Before Connor had a chance to respond, Liam sent his chair flying and stalked from the room. “I’m out of here.”
Maeve stood and rushed after him, leaving Connor to storm after them both.
“Maeve. Liam. Get back here!” But they were already racing up the wide, curved staircase, his cries falling on deaf ears.
“One meal. That’s all I wanted!” he shouted after them, sending the delicate crystals of the overhead chandelier tinkling, and knowing it would make no difference whatsoever.
Slamming a fist against the dining room doorframe, he charged back to the table and dropped into his seat.
A beautiful meal, a feast fit for a king, and it was wasted on his spoiled, ungrateful siblings. Worse, he’d lost his own appetite—what little there had been of it to begin with.
Reaching for his wine, he downed what was left in the glass before grabbing the bottle and pouring another. Not that it made any difference.
So many attempts at establishing a bit of tradition within the runaway Drake family. So many failures. He honestly didn’t know how much more patience he had in him . . . or how many more times he was even willing to try.
“Not just a failure,” Connor intoned. “An epic failure. A failure of magnificent, colossal proportions. If a meteorite had chosen that moment to come crashing through the roof and flatten us all, I actually would have considered that more of a success than what I tried to pull off.”
Angelina Ricci, matchmaker to the stars—or the stars of the vampire world, at any rate—gave a low, throaty chuckle and crossed her slim, silk-covered legs in the other direction, taking a sip from the cut-crystal goblet in her manicured hand.
With her straight, black, waist-length hair and sapphire- blue eyes, she was a strikingly beautiful woman gifted with poise and grace and a razor-sharp intellect.
In another lifetime, she and Connor had been lovers. They’d burned very hot for a very short time before both their heads had been turned by other attractions and other, more interesting recreations.
But they’d maintained a close and valued friendship, one that was still going strong to this day.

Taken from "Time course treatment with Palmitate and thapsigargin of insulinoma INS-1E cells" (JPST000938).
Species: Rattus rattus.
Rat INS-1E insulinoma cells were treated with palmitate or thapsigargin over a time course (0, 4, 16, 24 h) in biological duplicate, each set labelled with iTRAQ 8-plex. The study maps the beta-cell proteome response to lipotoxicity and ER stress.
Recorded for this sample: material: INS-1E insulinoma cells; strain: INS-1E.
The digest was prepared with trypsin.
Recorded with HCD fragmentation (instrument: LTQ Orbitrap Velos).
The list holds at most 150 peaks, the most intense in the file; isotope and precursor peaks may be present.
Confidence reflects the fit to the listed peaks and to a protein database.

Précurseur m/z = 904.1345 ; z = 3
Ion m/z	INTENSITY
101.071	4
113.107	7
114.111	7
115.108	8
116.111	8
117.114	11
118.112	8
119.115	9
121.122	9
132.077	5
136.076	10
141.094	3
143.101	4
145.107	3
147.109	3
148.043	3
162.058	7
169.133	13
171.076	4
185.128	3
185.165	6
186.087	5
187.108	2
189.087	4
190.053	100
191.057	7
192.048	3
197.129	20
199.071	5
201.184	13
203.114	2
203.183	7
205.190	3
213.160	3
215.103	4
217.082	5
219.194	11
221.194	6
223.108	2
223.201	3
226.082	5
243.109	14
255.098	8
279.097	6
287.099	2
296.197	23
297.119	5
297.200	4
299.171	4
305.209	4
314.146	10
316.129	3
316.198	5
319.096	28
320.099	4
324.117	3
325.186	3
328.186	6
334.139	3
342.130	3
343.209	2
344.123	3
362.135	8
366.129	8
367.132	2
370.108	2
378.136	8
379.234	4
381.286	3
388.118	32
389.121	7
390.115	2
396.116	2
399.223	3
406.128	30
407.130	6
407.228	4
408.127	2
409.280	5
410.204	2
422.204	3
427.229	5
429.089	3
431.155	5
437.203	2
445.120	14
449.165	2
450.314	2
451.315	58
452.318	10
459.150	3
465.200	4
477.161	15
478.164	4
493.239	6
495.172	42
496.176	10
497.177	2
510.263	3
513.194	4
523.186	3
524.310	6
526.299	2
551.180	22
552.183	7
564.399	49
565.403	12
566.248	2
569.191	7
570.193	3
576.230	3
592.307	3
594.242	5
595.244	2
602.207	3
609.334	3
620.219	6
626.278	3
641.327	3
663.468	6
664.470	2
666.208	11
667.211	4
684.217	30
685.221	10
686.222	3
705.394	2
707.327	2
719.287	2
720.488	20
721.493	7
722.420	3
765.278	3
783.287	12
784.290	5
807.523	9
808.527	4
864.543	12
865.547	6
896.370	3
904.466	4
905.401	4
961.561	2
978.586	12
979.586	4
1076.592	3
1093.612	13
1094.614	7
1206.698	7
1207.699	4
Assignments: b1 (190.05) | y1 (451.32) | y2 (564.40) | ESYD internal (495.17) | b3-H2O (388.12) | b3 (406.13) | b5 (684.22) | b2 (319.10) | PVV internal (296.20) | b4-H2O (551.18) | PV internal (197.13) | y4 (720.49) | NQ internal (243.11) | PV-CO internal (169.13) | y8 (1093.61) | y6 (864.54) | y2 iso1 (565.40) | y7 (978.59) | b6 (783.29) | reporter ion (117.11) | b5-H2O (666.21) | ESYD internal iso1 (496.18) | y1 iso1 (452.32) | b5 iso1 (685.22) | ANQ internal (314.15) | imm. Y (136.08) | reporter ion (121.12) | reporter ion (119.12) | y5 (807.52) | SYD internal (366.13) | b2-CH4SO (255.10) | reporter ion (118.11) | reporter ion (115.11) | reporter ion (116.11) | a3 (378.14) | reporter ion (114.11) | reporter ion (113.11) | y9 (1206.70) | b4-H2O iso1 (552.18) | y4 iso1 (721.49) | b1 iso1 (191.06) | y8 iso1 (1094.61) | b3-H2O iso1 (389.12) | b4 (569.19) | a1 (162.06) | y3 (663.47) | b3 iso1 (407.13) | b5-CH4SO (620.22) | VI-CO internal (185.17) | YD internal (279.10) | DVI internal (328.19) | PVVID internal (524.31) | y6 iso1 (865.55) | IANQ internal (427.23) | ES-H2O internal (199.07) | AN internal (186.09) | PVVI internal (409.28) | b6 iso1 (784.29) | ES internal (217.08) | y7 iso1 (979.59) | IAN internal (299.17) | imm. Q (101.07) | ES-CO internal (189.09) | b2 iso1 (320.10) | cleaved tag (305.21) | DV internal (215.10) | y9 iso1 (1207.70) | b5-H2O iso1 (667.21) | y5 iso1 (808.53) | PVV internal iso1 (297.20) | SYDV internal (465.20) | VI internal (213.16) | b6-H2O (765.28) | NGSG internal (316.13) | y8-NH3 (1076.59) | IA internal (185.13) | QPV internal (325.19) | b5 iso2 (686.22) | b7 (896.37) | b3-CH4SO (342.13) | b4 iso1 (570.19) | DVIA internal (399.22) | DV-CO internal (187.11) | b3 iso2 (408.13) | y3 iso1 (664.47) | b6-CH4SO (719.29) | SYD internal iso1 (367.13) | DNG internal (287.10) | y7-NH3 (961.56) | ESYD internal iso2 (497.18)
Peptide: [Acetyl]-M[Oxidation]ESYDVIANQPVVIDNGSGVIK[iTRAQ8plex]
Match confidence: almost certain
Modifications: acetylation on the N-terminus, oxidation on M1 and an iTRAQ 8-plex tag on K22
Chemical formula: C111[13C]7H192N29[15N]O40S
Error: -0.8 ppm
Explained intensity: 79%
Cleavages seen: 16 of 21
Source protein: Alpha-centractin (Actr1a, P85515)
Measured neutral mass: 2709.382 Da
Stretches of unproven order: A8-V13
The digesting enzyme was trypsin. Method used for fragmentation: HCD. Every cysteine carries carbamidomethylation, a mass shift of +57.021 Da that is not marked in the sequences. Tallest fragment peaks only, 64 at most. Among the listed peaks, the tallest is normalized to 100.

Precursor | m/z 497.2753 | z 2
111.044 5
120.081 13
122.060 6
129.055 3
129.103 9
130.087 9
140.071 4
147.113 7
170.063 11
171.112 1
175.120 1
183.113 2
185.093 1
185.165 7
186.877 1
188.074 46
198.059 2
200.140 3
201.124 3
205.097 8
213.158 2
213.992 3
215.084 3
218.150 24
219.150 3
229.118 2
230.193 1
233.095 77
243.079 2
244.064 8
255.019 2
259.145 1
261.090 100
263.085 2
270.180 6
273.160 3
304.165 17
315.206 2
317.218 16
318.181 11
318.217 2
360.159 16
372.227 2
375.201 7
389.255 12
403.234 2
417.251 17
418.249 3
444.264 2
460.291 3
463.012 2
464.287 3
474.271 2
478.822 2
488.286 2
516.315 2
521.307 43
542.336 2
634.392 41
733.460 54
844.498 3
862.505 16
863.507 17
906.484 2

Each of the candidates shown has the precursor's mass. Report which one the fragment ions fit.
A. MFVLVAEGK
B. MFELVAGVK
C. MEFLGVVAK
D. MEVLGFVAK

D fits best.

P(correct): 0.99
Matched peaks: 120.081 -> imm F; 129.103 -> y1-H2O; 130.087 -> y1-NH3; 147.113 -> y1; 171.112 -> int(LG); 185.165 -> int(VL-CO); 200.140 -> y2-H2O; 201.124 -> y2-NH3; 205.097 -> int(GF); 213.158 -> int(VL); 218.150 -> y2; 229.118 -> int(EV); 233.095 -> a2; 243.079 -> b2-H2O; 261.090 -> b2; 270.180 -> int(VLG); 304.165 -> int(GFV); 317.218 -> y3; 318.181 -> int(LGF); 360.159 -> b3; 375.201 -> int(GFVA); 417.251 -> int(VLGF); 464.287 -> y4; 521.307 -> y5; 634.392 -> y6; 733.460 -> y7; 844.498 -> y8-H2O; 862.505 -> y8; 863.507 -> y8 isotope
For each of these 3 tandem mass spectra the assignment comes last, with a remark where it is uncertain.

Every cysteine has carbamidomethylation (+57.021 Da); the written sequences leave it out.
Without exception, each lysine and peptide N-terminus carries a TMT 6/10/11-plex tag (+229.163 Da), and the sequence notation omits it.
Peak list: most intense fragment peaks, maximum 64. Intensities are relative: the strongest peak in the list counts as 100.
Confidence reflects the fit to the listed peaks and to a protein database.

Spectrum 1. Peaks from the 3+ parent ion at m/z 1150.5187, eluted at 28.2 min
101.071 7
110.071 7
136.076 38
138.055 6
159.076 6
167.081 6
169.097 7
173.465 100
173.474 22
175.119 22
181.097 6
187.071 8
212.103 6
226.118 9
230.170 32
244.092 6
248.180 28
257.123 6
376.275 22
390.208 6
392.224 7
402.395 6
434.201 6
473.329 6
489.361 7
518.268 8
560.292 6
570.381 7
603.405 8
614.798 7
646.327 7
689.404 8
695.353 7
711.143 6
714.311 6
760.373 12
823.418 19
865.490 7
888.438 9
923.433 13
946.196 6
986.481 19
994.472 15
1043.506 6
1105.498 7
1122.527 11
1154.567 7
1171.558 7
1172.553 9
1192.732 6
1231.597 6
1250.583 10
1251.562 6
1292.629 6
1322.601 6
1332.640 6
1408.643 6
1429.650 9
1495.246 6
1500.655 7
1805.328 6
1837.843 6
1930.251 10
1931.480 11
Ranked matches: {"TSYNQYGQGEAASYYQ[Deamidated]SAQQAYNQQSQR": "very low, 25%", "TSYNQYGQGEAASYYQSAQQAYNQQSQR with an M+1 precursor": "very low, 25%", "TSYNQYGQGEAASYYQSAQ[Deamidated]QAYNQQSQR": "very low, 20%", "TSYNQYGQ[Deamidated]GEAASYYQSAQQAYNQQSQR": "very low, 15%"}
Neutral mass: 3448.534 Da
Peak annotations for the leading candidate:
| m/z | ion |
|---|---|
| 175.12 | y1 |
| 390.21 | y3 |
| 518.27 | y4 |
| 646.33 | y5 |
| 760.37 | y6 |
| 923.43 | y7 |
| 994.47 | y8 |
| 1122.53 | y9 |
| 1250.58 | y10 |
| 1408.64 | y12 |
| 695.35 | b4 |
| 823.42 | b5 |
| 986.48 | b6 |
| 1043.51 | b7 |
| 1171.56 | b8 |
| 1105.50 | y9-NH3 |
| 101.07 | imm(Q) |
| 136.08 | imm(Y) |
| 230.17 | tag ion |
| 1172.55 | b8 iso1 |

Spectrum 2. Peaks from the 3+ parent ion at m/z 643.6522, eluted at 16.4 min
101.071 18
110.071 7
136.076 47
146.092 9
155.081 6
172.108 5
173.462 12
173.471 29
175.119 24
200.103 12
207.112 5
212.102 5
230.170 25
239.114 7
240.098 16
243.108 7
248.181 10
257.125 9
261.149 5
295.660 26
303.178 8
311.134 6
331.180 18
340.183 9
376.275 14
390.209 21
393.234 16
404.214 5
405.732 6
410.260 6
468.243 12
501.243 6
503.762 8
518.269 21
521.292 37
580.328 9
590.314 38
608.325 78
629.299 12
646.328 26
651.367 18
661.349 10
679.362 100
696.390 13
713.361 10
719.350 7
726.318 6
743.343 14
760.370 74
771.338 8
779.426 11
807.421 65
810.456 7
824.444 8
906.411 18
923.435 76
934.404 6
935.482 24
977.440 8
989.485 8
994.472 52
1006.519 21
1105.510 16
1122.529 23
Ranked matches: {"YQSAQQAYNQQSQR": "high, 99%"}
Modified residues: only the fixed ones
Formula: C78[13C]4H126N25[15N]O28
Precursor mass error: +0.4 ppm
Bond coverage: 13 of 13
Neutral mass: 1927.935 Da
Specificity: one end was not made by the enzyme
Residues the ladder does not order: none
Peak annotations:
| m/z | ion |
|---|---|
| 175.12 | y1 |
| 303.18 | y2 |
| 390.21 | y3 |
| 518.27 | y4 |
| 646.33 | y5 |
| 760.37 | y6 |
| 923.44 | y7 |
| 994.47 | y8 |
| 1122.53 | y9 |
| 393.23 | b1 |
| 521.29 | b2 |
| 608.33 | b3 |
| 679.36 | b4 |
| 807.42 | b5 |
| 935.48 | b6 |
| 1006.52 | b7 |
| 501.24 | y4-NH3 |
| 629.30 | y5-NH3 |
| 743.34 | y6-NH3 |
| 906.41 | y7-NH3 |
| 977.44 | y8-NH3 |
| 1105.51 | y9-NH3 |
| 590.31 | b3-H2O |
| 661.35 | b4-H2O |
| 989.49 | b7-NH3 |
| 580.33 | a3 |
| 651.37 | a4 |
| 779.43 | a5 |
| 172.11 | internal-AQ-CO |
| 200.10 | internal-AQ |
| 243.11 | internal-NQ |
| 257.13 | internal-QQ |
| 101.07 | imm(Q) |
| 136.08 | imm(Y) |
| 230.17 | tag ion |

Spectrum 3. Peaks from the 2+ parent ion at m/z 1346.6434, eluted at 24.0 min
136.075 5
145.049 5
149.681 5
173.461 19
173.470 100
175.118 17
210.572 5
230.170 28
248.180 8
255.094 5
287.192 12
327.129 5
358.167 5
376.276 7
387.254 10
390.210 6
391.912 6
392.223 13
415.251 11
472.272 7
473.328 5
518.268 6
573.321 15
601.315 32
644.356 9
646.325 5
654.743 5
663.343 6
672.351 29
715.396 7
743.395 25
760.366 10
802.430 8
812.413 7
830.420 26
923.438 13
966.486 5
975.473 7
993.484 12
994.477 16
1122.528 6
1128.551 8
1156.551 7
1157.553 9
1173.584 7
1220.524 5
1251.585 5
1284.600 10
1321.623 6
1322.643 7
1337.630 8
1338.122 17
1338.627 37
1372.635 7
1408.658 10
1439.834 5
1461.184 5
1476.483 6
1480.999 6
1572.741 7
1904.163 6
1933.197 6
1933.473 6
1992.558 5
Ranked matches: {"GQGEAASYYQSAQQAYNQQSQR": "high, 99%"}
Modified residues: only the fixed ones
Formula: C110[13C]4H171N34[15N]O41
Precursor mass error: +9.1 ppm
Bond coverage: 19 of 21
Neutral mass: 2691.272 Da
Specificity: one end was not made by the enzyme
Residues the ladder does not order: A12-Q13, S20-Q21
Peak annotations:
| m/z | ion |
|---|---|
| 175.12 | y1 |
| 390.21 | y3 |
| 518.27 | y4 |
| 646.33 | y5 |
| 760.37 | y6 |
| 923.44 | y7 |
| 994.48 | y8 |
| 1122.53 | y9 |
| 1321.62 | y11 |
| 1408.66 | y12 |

“I’ve told you before that Liam and Maeve are a different breed of vamp than you and I. They enjoy living on the edge, flaunting their immortality. They have no interest in traditions or in keeping their own counsel.”
Connor gave a derisive snort before taking a swallow of the thick, warm liquid in his own glass. “In other words, my younger siblings are gifted with an overabundance of sheer stupidity.”
Angelina smiled gently. “Not stupidity, merely . . . a disparity in personalities and belief systems. The troubles you’re having with them are no different than those of any parents with their teenage children throughout history.”
“Good God, aren’t we all a little old for adolescent games and battles of will?”
“Apparently not,” Angelina told him pointedly.
Implying, Connor was sure, that he was as guilty as his brother and sister of both.
“Don’t you ever miss the comfortable, cozy feeling the holidays used to bring?” he asked quietly. “That sense of togetherness, the remembrance of what’s truly important as the minutia of everyday life falls away.”
“You forget, love, that I’m the old-fashioned type, just like you. I still celebrate the holidays, complete with all the trimmings.”
Connor took a sip of his AB-negative, then gave a weary sigh. “Only a few weeks until Christmas. It’s going to be the worst one yet, I expect.”
“Not necessarily.” Setting her glass on the table beside her large, brocade, wing-back chair, Angelina uncrossed her legs and leaned forward slightly. “I know someone,” she told him. “A professional.”
Working hard to hide his astonishment, he allowed only one dark brow to dart upward. “You’re offering to send me a prostitute to cheer me up over the holidays?”
She threw her head back, her smoky laugh filling the entire library where they sat. “Don’t be silly. There are other professions women can excel at these days, you know. I like to think I’m a perfect example of that.”
Her lips twisted in the intimation of a pout, but he knew she was really amused.
“No, I know a professional event coordinator. She’s very good, and I think she may be able to put together a Christmas event for you that won’t have you praying for Halley’s comet to strike you dead.”
“If only that would do the job,” he muttered beneath his breath.
“Let me talk to her. If she’s available, I’ll have her give you a call.”
“Is she also a miracle worker? Because I’m afraid that’s what it will take to convince Liam and Maeve to sit still through a four-course meal and not burst into flames at the sound of ‘Jingle Bells.’”
“I don’t know about that, but I do think she’ll be able to give you the holiday you’re wishing for, whether your brother and sister decide to behave themselves or not.”
Despite Angelina’s assurances, Connor didn’t hold much hope that her prediction would come true. But then, what did he have to lose?
“Fine,” he replied without inflection. Then, as he lifted his glass to his mouth to drink, he added, “But I think I might be better off with the hooker.”